Interviewed by Larry Ahrens on KCHF – time to irrigate trees and shrubs.

This morning I was honored to be interviewed by Larry Ahrens on KCHF tv’s “Coffee and Conversation with Frank and Larry”. He asked about things to do at this time of year (early March) in Albuquerque gardens. We discussed soil preparation, garden planning, and the importance of seeing that there is moisture in the soil to a depth of 2 to 3 feet for trees and shrubs. This is the time of year that tree and shrub buds are beginning to swell, indicating that they have broken dormancy and are producing hormones (auxins) that translocate to plant roots to stimulate root growth. It is important that these tender new roots, hair roots, and root hairs are produced in adequately moist soil to prevent their desiccation and death. In a few weeks leaves, flowers, and new growth will be produced in the branches of the tree and those new roots must be alive to send moisture to support the new growth. This past winter was pretty good as far as moisture in many places, but January, February, and March are often dry months, so it is up to us to provide the moisture necessary for the new roots and later for the new growth in the branches. Probing the soil with a soil moisture probe or irrigating now are ways to be sure these new roots get a good start in life.

When I check the depth of soil moisture in my garden with a soil moisture probe this morning, I discovered the soil was moist to a depth of 1.5 to 2.5 feet in areas where I have not irrigated or where have not irrigated since January. In areas that I irrigated in February, the soil was moist to a depth of 2.5 to 3.5 feet. Even though the winter provided some precipitation in my garden, it is drier than I thought, I am glad that I did irrigate some during January and February. It is time to begin irrigating again.

Silverleaf nightshade – the beauty is a beast

Attractive flower of silverleaf nightshade
Solanum elaeagnifolium silverleaf nightshade flower

Silverleaf nightshade is a beautiful plant, but the beauty is a beast!  The silver leaves are attractive, but their blue flowers with prominent yellow stamens attract a lot of attention.

 

 

 

This plant’s attractive characteristics hide some unattractive features.  It is related to deadly nightshade and is itself listed among  plants toxic to both humans and livestock.  More than that, it is listed as a noxious weed in several states and acknowledged as a weed in most others.  It is, however, a relative of tomatoes, tomatoes, and chiles.  These are all members of the Nightshade family, Solanaceae, and most members of this family do contain toxic elements in some of the plant parts.

Spines on stems of silverleaf nightshade
Solanum elaeagnifolium silverleaf nightshade spines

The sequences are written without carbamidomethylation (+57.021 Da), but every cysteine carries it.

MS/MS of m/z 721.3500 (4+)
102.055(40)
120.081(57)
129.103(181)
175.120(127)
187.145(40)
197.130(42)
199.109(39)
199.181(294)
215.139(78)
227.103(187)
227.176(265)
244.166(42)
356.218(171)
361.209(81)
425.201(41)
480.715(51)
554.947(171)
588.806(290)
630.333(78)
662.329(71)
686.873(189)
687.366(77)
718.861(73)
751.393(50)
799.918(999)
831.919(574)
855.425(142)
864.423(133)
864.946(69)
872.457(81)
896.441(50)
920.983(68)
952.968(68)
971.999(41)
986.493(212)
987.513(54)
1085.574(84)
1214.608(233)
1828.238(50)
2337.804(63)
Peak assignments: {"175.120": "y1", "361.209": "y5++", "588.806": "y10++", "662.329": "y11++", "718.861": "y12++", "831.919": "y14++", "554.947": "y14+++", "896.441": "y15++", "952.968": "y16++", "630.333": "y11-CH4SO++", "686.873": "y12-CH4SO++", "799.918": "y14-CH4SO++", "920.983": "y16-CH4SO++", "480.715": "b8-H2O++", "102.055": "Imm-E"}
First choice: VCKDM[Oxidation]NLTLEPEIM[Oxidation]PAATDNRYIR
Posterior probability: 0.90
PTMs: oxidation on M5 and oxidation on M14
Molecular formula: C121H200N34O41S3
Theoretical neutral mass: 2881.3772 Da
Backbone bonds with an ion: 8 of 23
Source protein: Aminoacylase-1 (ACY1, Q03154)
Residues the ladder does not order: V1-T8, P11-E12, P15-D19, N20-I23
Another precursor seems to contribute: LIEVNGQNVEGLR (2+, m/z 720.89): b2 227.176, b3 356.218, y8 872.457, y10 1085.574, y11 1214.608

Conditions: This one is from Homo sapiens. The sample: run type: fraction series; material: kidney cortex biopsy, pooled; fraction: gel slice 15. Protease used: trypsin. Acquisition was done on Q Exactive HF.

If that was not enough it produces spines on most above ground parts of the plants.  While some plants produce more spines than others, and it has been reported that plants growing in humid climates produce few or no spines, for gardeners in the Southwest, this plant produces some spiny problems.

 

There are even spines on unopened flowers of silverleaf nightshade
Solanum elaeagnifolium silverleaf nightshade spines on unopened flowers

The unopened flower buds produce spines.

 

 

 

 

Spent flowers, leaves, stems, buds of silverleaf nightshade have spines
Solanum elaeagnifolium silverleaf nightshade spines on all parts

The spent flowers have spines. Spines can be found on leaves, buds, everywhere above ground!

 

 

 

 

There are spines on fruit of silverleaf nightshade
Solanum elaeagnifolium silverleaf nightshade spines on fruit

Even the fruit produce spines on their  sepals.

 

 

 

 

Clump of interconnected silverleaf nightshade plants
Solanum elaeagnifolium silverleaf nightshade cluster of interconnected plants

Silverleaf nightshade is a weed with a deep taproot that allows it to survive in very arid environments.  Even a small piece of root left in the soil will generate a new plant.  Plants in a clump are often attached to each other by underground stems, so that they can help support each other.  This makes them survivors, it also makes them weeds.

 

As weeds we try to remove them, but be careful, the spines easily break after piercing your skin and become difficult to remove.  These spines can sometimes even penetrate leather garden gloves!

So can there be anything good said about these plants?  Well, they are beautiful, but the beauty is a beast!  They are toxic, but like many toxic plants, the toxic principles can be curative when used properly.  They were used medicinally and as beneficial plants by native people.  They were even able able to use the ground, dried, fruit to curdle milk to make cheese.

Never the less, the beauty is a beast!